"Memories are something that we've lived through, something that we've buried in the back of our mind. Mine have often found their way into both my poetry and stories."

While writing using memory is something I've done before, the way memories and pieces of mythology were woven
into her work was mind-blowing to listen to during her reading of 'The Hanging Game' and an extract from The Migration.

She also spoke about her fascination with weird fiction.

"Weird fiction exists in the gaps of science-fiction, horror, and fantasy and is often experimental. Reading it, to me, feels like you've just got into an elevator, then it drops and your stomach lurches. It's this darker side of fiction that I find interesting."

Hearing the feeling she gets out of writing and reading weird fiction has been inspiring to me and I cannot wait to take what I have learned from her and apply it to my own work now and in the future. 

Leah Watts

Joining the Demon Crew

It doesn't feel quite right to review one's own work.

I'd originally booked to attend the Demon Crew event so that I could hear other other undergraduate students reading from their work. Then, last week, one of my tutors suggested I migth take part.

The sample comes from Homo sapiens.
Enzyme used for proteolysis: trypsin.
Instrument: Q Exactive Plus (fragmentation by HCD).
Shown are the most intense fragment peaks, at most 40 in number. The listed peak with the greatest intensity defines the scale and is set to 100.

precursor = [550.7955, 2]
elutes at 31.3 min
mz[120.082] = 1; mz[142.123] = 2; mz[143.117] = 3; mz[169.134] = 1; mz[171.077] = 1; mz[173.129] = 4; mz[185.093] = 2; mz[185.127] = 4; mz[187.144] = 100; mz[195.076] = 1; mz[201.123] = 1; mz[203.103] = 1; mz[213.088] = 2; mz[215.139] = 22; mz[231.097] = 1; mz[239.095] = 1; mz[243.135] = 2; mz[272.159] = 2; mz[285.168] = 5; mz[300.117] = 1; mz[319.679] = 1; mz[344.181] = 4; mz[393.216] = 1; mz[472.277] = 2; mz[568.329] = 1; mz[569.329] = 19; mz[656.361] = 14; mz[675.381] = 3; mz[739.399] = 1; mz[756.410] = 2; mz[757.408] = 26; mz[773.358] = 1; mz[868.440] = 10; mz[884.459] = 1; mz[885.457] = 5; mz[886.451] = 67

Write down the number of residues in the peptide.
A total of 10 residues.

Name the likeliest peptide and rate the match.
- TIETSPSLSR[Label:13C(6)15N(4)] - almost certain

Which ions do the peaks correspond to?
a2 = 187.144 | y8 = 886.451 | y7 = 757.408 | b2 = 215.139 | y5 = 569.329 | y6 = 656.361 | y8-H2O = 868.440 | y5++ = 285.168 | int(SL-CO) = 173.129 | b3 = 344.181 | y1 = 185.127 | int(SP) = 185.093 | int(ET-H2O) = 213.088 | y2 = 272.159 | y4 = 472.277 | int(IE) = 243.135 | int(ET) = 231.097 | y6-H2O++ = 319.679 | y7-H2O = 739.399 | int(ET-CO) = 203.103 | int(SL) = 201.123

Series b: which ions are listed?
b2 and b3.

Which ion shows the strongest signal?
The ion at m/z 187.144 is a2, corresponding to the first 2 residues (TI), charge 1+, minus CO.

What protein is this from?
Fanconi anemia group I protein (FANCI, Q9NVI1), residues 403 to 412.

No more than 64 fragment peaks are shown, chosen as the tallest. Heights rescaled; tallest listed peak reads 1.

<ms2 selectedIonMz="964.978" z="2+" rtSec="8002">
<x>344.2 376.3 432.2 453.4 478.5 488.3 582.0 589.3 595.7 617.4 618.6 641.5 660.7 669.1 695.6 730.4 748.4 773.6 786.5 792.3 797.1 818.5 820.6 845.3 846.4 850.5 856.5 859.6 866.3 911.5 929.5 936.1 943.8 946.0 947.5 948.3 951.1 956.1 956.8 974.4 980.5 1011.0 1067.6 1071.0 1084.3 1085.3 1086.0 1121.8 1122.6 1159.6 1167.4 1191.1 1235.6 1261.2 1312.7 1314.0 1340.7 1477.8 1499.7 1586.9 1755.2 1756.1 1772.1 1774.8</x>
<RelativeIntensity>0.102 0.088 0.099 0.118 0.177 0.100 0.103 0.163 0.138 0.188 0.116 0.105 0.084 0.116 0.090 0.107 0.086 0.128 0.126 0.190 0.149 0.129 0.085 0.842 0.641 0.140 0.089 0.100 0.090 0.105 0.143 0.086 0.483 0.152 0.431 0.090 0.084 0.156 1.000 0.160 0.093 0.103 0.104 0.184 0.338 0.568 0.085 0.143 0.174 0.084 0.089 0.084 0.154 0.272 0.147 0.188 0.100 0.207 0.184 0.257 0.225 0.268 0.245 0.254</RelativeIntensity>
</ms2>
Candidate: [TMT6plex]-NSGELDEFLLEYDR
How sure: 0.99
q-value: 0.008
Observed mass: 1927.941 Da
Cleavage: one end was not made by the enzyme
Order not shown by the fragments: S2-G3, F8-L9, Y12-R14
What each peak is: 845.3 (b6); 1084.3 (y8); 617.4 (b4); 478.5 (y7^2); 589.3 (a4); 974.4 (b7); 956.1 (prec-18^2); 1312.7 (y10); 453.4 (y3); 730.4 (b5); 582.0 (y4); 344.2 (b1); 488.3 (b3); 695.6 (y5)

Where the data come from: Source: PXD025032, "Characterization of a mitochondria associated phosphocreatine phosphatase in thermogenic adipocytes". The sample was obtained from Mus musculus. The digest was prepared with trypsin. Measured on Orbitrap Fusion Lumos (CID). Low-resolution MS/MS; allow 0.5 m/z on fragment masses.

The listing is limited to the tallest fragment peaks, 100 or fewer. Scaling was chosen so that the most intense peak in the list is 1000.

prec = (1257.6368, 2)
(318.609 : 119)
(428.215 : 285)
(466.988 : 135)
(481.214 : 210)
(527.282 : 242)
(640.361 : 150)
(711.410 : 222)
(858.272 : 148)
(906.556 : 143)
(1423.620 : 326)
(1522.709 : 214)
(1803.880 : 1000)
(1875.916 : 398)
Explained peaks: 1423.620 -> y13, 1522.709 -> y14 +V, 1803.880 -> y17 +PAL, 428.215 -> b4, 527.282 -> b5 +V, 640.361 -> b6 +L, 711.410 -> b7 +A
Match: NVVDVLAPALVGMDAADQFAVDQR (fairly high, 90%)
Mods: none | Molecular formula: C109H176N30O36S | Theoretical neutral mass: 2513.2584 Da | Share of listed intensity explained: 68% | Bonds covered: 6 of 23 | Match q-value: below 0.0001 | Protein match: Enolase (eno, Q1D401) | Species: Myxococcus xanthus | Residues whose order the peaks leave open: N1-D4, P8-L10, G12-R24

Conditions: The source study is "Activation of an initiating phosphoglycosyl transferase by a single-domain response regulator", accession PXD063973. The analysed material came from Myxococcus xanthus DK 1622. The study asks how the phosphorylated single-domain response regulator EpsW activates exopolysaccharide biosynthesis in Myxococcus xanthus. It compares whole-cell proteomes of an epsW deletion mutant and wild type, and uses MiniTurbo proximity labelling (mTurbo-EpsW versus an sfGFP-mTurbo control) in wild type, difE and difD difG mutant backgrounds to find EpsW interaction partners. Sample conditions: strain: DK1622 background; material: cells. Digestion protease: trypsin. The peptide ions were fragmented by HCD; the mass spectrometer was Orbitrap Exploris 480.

I settled on a performance piece I've worked with before. It's based on a typical writing day and deals with my habit of procrastination. This ended up being the opening piece, and reading to an audience without looking for feedback is pretty daunting. It doesn't get any easier, regardless of audience size or whether or not I'm dressed as a cowboy (that's another story - a long one).

Other pieces included excerpts from science fiction stories, poems on numerous topics (whether abusive relationships or reading), and even a scene from a screenplay. It was great to see the variety of readings, and I commend my peers for also having the courage to share their work that way.

Andrew Roberts

Inspired by the Demon Crew